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Tennessee Williams' The Glass Menagerie Analysis - Essay Example

The characters, themes, and symbols in the final scenes of The Glass Menagerie reveal the significance of Tom’s behavior on the emotional welfare of his family, especially on Laura. As the primary caretaker of his family, it was up to Tom to provide for and take care of his mother and sister. However, his detached behavior throughout the course of the play suggests something other than love and kindness for his family. The intensity of his selfishness and lack of concern is made apparent toward the end of the play after Laura learns that Jim O’Connor, her high school crush, was engaged to be married, a major detail that Tom failed to mention when setting the two up for dinner. After the devastation of this scene, and despite the pain that he caused his sister, Tom left the house never to return. There was an ease in how he abandoned his family. His mother described his condition perfectly when she said, just moments before he walked out, “You live in a dream; you manufacture illusions!” (Williams). It was known that Tom was not always satisfied with his life, but the incident at the end of the play allowed him to get what he truly craved: boundless freedom. The greatest change was seen in Laura, who accepted the truth of reality when she was rejected by Jim and abandoned by Tom. Known for her shyness, or as Tom described her, “terribly shy and lives in a world of her own” (Williams), her reaction to Jim’s rejection is almost shocking. Though she takes his news of being in a committed relationship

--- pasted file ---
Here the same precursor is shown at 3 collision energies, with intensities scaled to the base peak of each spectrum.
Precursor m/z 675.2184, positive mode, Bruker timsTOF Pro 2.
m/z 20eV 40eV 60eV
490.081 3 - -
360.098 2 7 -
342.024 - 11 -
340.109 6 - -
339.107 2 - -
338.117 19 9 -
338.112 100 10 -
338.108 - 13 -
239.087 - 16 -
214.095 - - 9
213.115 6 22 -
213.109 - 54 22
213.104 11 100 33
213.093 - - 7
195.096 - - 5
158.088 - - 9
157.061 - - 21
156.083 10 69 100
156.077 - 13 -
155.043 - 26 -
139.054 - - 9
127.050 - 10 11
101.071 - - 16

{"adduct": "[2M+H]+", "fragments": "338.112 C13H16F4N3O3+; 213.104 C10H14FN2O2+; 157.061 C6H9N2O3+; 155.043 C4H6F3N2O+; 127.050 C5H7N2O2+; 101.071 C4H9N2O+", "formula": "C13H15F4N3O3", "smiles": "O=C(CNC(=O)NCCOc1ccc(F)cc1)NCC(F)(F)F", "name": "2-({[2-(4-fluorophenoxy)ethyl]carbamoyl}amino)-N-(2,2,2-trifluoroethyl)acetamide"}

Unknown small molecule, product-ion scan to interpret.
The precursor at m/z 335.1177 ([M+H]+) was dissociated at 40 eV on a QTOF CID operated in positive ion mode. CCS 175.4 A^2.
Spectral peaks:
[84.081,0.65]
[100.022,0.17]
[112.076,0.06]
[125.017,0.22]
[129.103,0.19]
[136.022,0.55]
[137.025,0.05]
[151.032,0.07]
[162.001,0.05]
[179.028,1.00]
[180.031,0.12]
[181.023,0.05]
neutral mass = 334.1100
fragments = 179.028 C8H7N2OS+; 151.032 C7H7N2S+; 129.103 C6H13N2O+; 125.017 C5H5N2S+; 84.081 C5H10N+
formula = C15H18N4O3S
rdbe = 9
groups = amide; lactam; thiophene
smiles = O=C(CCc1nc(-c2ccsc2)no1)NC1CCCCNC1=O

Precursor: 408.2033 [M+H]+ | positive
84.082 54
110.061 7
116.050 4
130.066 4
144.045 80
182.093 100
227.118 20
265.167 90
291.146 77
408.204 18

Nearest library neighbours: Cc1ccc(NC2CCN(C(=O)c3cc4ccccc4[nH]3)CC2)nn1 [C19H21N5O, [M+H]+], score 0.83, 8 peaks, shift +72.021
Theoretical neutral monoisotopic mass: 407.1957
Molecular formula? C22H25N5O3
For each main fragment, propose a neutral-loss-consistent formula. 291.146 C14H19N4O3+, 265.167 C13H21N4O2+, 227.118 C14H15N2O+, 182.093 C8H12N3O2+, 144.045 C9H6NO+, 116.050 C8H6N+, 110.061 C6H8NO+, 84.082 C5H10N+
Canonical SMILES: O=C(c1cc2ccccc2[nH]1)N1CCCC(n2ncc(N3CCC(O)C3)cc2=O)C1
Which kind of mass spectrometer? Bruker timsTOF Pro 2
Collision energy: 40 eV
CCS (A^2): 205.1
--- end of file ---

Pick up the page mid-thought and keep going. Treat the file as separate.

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badly, she gave him the souvenier of the broken glass unicorn before he left. The glass menagerie was Laura’s pride and joy, as well as being a facet of who she was, and by surrendering one of her prized figurines, she was accepting that her reality was not in any material object. There is a strength present in Laura in this action that, while silently existing throughout the play, finally takes its mask off and reveals itself to the world. Tom’s abandonment may have been trying on Laura, who is not as emotionally fragile as others perceive, but it proved its use by allowing her to grasp the truth of her reality. She was no longer confined to her glass figurines. Themes of the impossibility of escape and the inability to accept reality abound in The Glass Menagerie, but come to fruition during the final scenes. While each character had the need to escape, the desire was strongest in Tom. He craved distance, while also fearing it (Bluefarb 515). He spent much of the play lost in books and music, losing himself in worlds far from his own, and regretting the dependency that his mother and sister had for him. Unfortunately, though their dependency was what kept him physically around, he had already emotionally and mentally left. By the end of the play, when he cracks under the pressure involved in keeping his fragile sister happy, and perhaps recognizing the strength in her as she responds to Jim’s rejection, Tom finally turns the impossibility of escape into a reality. He leaves, gaining the freedom that taking care of his family had deprived him. The theme of the inability to accept reality plagues Laura more than anyone else. From childhood, she was a different girl, sick with pleurosis and incredibly shy. Believing that she did not belong in reality, which is seen in how she abandoned or rejected her mother’


The Glass Menagerie: Analysis The Glass Menagerie by Tennessee Williams delves into the lives of Tom Wingfield and his mother and sister, Amanda and Laura. After his father abandoned his family, Tom took on the duties of ensuring that his mother and sister had everything they needed to get along in life by supporting them financially…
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